Inside Voices Please

I have just endured two four hour journeys listening to people shout at each other in a confined space. The context was I was travelling on a train in an Asian country where people speak in very low volumes. When they take a mobile phone call, they carefully do all they can to minimise noise. In this space, we were assaulted by people from a different cultural background whose speech volume was in complete disregard to those around them. Oblivious to the glances, glares and smouldering stares, they spoke at this volume for the entire ride. Of course, no one said a word to them because this would not be appropriate for this culture!

The volume at which we speak does vary from country to country. North Americans and¬†Australians speak at a higher baseline volume than French people or Singaporeans! ¬†As well, British English speakers use volume to convey anger, but other countries use volume to command someone’s attention.

If my “friends” in the first example, had been riding on the subway in New York, their volume would have been fine.

When travelling, do a quick check of your volume. Are you creating pain for your hosts because you are too loud – or too quiet?

 

Comments

  1. What Asian country? Surely it wasn’t the Philippines! I have never been in any country where almost every cellphone user shouts when communicating. Worse, the incessant blabbering of people in public venues is quite obnoxious. It wouldn’t be so annoying, but when the conversation has no substance…people are just speaking to be heard by everyone else within earshot. Get a clue here people…it’s not all about you.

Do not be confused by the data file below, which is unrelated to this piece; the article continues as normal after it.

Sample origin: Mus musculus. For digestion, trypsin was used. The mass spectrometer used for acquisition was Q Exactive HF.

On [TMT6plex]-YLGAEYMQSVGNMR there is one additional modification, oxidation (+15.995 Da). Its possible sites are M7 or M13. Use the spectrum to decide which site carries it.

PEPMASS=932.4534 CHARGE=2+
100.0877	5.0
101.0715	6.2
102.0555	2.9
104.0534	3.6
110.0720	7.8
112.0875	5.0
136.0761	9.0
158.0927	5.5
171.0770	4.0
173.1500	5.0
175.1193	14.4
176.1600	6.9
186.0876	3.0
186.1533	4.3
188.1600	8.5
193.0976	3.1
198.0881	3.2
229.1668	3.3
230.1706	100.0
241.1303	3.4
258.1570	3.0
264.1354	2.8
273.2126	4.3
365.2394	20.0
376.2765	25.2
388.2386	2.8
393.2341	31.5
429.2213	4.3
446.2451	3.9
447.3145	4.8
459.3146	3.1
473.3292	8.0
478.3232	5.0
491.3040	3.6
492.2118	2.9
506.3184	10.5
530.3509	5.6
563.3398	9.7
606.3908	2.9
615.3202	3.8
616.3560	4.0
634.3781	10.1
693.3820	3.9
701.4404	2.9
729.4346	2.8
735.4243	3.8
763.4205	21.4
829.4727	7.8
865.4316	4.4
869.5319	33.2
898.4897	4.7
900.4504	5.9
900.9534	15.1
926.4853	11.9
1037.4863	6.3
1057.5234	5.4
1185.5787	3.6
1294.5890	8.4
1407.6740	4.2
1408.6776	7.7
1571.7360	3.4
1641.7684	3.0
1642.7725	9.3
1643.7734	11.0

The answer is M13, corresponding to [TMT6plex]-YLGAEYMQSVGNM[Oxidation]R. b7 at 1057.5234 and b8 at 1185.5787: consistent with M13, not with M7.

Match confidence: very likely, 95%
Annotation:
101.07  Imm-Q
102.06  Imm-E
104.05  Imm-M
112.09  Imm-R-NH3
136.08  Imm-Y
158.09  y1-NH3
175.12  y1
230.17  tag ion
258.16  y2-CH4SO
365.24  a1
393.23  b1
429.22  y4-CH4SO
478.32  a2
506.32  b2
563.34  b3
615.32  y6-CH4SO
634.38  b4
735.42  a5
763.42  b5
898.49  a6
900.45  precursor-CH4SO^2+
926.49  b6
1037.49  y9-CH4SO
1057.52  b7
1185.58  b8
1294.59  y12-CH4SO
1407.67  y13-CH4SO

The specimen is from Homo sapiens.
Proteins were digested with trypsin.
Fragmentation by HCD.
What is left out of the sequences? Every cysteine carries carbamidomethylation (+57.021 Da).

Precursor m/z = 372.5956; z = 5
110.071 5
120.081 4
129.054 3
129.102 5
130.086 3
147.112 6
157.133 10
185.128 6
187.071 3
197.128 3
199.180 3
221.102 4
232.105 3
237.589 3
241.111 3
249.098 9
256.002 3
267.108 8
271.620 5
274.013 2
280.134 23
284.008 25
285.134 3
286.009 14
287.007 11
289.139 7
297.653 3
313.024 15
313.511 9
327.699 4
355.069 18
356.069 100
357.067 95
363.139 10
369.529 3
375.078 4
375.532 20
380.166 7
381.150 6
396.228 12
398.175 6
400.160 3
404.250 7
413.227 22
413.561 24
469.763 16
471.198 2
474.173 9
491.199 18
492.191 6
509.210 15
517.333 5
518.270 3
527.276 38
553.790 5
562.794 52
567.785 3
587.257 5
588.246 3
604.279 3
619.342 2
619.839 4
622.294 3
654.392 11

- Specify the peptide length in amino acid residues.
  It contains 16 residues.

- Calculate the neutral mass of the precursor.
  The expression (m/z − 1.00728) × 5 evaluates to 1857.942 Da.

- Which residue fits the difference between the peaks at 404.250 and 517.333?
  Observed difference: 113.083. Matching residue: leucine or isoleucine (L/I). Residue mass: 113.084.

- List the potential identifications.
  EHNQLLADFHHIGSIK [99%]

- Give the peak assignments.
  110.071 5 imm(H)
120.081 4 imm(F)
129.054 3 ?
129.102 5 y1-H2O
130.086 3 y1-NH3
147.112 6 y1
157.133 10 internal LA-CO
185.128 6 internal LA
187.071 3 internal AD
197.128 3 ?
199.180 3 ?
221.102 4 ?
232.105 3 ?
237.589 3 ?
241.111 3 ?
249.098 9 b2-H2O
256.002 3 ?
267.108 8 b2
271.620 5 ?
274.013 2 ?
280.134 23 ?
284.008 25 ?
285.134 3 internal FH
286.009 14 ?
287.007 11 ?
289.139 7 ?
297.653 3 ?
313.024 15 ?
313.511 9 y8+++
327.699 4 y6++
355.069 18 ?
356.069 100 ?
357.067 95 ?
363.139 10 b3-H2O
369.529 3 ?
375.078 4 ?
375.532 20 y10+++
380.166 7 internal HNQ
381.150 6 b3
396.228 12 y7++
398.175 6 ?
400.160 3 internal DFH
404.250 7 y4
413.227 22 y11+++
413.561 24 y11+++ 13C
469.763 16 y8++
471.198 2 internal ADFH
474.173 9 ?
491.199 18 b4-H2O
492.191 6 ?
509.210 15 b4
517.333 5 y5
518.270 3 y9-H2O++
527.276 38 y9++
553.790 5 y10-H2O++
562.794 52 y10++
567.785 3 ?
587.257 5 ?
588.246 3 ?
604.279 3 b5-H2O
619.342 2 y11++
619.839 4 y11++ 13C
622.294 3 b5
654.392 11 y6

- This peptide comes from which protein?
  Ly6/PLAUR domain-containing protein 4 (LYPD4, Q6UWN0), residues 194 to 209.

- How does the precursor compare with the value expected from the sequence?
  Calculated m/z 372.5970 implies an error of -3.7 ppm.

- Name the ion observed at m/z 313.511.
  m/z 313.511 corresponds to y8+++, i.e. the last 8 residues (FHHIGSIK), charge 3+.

2. A helpful solution that doesn’t solve the problem: carry ear plugs.

    At least you won’t have to endure their insensitivity and garrulousness

  3. After came back from three years in Japan to my home country, Thailand, I had a reverse culture shock. The past three year in Japan got me used to always keep “manner” mode on my mobile phone and refrain from unnecessary phone call. Sometimes, we even had to turn off the mobile phone when standing in “priority seat” area as our mobile signal might interfere with the operation of pacemaker of elderly sitting in those seats.
    I think I would never find any public transportation in the world as quiet as the one is Japan.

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